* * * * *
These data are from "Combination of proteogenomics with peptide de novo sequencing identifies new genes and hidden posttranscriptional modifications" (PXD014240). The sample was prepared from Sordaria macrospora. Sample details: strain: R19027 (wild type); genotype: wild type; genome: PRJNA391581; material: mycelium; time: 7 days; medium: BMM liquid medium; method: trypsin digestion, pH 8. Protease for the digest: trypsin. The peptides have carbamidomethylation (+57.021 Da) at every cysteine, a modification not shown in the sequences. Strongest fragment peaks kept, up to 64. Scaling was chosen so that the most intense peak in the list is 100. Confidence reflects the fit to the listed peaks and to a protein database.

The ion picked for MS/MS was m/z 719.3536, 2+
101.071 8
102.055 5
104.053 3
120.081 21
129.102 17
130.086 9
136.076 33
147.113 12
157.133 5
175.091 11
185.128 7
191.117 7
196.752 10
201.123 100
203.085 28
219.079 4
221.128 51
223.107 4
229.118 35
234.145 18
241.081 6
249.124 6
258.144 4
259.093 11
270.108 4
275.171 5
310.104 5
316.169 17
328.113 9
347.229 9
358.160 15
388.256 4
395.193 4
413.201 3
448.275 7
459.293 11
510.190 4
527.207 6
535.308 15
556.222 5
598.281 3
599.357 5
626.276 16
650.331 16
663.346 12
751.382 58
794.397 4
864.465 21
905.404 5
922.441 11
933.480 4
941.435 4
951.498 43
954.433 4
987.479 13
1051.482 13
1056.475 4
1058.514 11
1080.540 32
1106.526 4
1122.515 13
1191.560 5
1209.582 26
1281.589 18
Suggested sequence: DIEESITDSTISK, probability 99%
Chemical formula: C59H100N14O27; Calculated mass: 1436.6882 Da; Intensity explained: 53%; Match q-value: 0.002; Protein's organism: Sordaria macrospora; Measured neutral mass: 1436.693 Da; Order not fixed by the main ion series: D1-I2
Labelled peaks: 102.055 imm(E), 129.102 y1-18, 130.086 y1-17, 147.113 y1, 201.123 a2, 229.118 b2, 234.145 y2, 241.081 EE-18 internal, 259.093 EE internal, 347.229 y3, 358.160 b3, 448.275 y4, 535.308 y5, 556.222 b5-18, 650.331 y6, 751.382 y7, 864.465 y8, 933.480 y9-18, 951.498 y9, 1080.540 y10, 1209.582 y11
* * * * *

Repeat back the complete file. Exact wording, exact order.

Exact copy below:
These data are from "Combination of proteogenomics with peptide de novo sequencing identifies new genes and hidden posttranscriptional modifications" (PXD014240). The sample was prepared from Sordaria macrospora. Sample details: strain: R19027 (wild type); genotype: wild type; genome: PRJNA391581; material: mycelium; time: 7 days; medium: BMM liquid medium; method: trypsin digestion, pH 8. Protease for the digest: trypsin. The peptides have carbamidomethylation (+57.021 Da) at every cysteine, a modification not shown in the sequences. Strongest fragment peaks kept, up to 64. Scaling was chosen so that the most intense peak in the list is 100. Confidence reflects the fit to the listed peaks and to a protein database.

The ion picked for MS/MS was m/z 719.3536, 2+
101.071 8
102.055 5
104.053 3
120.081 21
129.102 17
130.086 9
136.076 33
147.113 12
157.133 5
175.091 11
185.128 7
191.117 7
196.752 10
201.123 100
203.085 28
219.079 4
221.128 51
223.107 4
229.118 35
234.145 18
241.081 6
249.124 6
258.144 4
259.093 11
270.108 4
275.171 5
310.104 5
316.169 17
328.113 9
347.229 9
358.160 15
388.256 4
395.193 4
413.201 3
448.275 7
459.293 11
510.190 4
527.207 6
535.308 15
556.222 5
598.281 3
599.357 5
626.276 16
650.331 16
663.346 12
751.382 58
794.397 4
864.465 21
905.404 5
922.441 11
933.480 4
941.435 4
951.498 43
954.433 4
987.479 13
1051.482 13
1056.475 4
1058.514 11
1080.540 32
1106.526 4
1122.515 13
1191.560 5
1209.582 26
1281.589 18
Suggested sequence: DIEESITDSTISK, probability 99%
Chemical formula: C59H100N14O27; Calculated mass: 1436.6882 Da; Intensity explained: 53%; Match q-value: 0.002; Protein's organism: Sordaria macrospora; Measured neutral mass: 1436.693 Da; Order not fixed by the main ion series: D1-I2
Labelled peaks: 102.055 imm(E), 129.102 y1-18, 130.086 y1-17, 147.113 y1, 201.123 a2, 229.118 b2, 234.145 y2, 241.081 EE-18 internal, 259.093 EE internal, 347.229 y3, 358.160 b3, 448.275 y4, 535.308 y5, 556.222 b5-18, 650.331 y6, 751.382 y7, 864.465 y8, 933.480 y9-18, 951.498 y9, 1080.540 y10, 1209.582 y11